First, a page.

In 1998 the United States Congress and 33 other countries acted against the bribery of foreign officials, essentially government officials in an attempt to reduce corruption and money laundering through the global financial system. Corrupt political officials and those in high army office were targeted with a view to preventing government officials from exploiting their positions to gain unfair commercial advantage. The FCPA has and will continue to have a profound impact on the way US firms undertake business in at home and abroad.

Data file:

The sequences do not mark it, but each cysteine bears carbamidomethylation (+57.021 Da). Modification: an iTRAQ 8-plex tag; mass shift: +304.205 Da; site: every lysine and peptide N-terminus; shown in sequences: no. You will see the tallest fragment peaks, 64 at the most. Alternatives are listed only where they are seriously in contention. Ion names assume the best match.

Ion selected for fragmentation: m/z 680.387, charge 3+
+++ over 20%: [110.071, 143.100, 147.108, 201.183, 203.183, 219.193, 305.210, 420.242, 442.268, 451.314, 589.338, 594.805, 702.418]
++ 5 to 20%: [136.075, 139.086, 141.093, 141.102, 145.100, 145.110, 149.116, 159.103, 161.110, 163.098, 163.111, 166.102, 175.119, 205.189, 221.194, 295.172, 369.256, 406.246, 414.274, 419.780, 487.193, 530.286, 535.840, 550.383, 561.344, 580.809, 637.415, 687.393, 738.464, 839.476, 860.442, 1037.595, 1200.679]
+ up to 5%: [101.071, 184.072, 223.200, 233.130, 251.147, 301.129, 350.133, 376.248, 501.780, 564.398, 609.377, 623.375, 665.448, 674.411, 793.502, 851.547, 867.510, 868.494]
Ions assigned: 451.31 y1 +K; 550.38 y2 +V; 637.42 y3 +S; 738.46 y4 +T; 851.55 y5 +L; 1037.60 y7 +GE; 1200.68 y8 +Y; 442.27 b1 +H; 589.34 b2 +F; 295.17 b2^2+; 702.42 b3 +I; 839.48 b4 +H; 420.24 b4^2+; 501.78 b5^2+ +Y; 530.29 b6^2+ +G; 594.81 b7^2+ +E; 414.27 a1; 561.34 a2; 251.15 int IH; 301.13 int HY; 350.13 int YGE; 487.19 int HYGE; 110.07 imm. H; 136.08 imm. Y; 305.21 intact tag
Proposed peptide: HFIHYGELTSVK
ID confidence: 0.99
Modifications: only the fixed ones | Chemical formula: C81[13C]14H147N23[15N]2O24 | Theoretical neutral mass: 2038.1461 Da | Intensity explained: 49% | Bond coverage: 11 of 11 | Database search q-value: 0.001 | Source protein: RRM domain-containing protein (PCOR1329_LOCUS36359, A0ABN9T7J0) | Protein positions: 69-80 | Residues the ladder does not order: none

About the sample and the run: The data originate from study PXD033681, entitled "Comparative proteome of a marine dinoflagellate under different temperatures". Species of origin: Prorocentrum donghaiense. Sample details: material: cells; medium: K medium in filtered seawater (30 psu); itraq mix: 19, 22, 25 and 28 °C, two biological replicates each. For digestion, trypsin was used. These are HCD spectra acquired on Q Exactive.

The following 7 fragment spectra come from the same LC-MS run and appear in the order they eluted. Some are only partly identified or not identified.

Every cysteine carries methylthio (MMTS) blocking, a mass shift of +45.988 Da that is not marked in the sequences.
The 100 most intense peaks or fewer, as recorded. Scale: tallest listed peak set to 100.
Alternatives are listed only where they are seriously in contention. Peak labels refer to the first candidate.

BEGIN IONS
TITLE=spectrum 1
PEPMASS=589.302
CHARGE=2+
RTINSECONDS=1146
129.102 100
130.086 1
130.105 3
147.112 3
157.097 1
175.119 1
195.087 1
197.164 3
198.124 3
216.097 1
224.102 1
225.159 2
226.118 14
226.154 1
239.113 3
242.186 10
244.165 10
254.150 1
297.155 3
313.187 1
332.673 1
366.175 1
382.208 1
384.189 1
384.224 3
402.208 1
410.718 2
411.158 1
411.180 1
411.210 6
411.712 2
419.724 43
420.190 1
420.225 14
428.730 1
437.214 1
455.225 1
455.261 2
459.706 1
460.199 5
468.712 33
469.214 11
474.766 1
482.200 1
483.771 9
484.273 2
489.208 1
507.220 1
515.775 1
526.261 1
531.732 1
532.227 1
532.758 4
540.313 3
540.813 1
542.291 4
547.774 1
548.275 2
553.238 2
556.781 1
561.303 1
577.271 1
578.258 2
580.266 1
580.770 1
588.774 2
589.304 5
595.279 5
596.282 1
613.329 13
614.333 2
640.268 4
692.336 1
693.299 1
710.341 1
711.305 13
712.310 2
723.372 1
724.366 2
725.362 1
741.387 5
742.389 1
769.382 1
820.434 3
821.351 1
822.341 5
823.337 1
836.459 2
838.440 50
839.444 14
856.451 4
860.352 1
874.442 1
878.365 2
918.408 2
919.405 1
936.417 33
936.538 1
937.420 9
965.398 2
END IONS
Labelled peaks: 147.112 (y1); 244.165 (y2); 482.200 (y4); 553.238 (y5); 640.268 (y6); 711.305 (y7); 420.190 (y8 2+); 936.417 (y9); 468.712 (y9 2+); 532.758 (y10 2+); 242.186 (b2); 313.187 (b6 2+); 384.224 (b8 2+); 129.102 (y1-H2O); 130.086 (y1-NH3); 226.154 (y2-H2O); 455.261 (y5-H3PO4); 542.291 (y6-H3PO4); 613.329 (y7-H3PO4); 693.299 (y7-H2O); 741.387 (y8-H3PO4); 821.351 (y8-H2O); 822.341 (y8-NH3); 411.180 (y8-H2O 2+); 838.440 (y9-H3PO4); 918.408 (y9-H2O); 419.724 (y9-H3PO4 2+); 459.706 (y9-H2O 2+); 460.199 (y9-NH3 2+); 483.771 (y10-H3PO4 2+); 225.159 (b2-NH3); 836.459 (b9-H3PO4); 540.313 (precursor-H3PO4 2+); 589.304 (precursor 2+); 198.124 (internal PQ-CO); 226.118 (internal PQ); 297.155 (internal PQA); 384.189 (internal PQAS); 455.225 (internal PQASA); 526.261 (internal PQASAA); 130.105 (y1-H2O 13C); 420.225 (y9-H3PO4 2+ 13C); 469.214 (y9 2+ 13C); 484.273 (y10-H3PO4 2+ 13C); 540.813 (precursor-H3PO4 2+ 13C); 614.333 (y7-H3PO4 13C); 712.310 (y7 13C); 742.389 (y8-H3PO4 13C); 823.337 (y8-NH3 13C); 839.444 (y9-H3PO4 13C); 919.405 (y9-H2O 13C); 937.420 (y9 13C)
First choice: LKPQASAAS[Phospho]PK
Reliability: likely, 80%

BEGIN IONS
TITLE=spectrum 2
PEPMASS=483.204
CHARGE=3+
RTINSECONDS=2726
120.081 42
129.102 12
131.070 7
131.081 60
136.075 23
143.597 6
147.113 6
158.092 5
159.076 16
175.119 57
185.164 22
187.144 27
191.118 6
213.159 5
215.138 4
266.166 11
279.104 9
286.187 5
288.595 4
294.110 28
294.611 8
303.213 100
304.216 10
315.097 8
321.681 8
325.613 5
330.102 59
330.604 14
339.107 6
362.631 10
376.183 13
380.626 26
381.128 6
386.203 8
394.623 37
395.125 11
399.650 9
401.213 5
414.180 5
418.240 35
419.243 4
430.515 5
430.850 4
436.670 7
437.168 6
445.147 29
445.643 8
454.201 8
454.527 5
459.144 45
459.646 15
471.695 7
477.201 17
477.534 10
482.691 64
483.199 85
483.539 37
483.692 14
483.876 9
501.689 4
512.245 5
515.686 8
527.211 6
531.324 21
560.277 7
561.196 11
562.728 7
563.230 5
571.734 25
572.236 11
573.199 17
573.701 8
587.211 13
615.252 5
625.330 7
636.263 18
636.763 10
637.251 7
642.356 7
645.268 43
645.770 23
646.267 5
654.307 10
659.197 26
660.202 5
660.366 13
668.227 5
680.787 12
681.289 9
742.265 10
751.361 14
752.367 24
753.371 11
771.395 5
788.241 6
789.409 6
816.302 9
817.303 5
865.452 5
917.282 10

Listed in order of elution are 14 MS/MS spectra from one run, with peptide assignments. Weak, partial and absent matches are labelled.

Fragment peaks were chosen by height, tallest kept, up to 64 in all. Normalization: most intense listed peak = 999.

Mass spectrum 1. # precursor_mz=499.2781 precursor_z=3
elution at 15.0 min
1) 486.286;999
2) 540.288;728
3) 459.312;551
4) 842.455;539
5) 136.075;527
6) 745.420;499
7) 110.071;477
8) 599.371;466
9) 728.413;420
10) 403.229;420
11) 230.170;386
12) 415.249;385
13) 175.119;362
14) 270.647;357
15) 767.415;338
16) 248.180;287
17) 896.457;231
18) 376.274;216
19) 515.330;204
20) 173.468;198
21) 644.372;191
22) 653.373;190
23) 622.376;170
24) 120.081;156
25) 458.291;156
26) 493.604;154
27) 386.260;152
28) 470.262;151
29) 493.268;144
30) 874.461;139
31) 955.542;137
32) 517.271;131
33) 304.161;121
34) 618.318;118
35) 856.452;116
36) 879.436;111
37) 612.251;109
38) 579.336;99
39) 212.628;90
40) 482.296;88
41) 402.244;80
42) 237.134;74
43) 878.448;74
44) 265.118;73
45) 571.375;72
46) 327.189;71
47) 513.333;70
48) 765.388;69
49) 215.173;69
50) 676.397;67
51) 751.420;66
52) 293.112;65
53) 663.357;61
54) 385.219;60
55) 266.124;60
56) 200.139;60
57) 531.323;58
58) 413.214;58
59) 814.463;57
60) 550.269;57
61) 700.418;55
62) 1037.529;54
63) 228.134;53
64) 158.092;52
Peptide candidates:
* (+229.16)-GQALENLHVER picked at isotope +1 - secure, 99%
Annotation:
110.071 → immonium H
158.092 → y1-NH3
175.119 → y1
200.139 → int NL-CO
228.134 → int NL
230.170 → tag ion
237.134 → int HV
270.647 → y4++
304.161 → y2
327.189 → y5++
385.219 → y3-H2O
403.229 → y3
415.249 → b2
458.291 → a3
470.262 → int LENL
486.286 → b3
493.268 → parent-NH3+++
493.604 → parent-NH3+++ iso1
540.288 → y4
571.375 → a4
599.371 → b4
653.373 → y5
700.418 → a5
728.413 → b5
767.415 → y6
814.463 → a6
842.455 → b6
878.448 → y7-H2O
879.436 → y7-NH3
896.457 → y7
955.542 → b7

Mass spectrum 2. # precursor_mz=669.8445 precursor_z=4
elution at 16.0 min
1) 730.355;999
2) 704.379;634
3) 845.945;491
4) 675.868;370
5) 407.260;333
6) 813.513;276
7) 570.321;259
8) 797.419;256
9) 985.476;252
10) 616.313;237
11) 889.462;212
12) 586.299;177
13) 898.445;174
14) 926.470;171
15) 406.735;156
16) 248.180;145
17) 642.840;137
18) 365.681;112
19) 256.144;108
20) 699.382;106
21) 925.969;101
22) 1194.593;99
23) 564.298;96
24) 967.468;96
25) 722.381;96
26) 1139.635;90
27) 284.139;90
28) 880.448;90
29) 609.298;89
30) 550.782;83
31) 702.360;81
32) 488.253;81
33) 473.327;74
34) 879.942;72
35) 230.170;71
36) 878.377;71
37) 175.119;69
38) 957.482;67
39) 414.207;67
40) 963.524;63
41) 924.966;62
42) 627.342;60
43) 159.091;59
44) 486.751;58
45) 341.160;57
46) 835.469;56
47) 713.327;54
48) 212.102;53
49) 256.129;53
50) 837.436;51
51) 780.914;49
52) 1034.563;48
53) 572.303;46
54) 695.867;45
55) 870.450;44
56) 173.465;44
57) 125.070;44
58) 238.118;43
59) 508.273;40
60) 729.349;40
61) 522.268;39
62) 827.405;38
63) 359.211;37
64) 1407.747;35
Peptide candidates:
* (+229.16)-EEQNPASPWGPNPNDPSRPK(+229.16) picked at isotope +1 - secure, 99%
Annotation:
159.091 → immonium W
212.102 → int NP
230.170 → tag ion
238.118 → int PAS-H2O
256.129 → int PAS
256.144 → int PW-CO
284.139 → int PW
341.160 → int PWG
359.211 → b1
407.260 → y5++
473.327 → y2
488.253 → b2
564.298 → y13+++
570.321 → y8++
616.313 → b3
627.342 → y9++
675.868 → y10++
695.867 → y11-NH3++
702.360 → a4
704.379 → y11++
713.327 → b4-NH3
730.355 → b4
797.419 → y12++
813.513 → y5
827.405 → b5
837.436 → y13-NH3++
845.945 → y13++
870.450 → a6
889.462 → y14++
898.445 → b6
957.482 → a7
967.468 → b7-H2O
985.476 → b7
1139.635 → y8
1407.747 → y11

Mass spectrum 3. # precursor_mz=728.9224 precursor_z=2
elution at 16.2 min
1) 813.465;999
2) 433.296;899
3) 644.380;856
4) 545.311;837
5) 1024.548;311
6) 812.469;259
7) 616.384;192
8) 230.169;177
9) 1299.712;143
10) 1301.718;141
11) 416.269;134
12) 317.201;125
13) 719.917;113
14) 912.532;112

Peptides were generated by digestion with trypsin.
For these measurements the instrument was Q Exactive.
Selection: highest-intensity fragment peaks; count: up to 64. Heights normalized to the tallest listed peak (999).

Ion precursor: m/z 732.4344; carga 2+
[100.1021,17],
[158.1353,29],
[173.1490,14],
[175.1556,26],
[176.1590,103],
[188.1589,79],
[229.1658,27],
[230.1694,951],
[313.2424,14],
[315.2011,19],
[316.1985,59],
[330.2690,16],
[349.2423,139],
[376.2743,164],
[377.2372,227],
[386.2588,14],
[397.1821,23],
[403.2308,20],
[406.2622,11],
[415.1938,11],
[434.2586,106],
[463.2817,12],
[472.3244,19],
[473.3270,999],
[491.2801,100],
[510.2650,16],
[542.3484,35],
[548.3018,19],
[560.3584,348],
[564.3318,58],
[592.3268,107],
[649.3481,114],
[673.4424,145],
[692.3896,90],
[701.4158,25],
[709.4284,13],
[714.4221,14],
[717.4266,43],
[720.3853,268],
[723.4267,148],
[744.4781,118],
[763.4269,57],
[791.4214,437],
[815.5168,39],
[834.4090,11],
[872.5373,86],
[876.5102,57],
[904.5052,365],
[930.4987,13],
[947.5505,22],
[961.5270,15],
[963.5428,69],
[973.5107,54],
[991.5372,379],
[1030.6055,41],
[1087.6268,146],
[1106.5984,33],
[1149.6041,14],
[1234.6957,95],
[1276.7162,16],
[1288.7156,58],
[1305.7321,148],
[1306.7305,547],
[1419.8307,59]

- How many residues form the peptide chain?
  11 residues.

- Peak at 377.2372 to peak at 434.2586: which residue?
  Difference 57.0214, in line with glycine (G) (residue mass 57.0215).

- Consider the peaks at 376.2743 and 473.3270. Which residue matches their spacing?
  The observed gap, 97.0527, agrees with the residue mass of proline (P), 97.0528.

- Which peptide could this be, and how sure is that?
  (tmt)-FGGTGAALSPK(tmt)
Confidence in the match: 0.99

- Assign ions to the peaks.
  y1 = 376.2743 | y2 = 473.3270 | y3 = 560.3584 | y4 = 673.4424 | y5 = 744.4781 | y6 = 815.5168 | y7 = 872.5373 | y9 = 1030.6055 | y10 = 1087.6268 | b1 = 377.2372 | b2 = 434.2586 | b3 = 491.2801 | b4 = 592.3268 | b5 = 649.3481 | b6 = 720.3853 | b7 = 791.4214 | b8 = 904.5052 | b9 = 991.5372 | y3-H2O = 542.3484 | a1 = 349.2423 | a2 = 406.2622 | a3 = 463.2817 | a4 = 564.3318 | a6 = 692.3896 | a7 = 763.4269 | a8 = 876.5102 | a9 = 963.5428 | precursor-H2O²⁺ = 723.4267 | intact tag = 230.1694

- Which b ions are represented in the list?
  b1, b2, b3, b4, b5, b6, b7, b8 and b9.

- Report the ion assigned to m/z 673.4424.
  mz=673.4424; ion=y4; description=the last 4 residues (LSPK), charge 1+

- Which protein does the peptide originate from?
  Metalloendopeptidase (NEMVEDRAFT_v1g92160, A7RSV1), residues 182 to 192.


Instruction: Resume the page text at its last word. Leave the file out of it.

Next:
Financial institutions are the most impacted group under the legislation as they are required to meet stringent requirements relating to the use of the global financial system by criminals. Essentially financial institutions must show that they have robust controls in place to understand their customers. Due diligence of both customer and transaction is a requirement of the Act and particular care must be taken with Politically Exposed Persons (PEPs). Financial firms must be comfortable with the clients they are dealing with, but beyond that they must be in a position to prove to regulators that they have undertaken the necessary level of due diligence and care when transacting business on behalf of customers.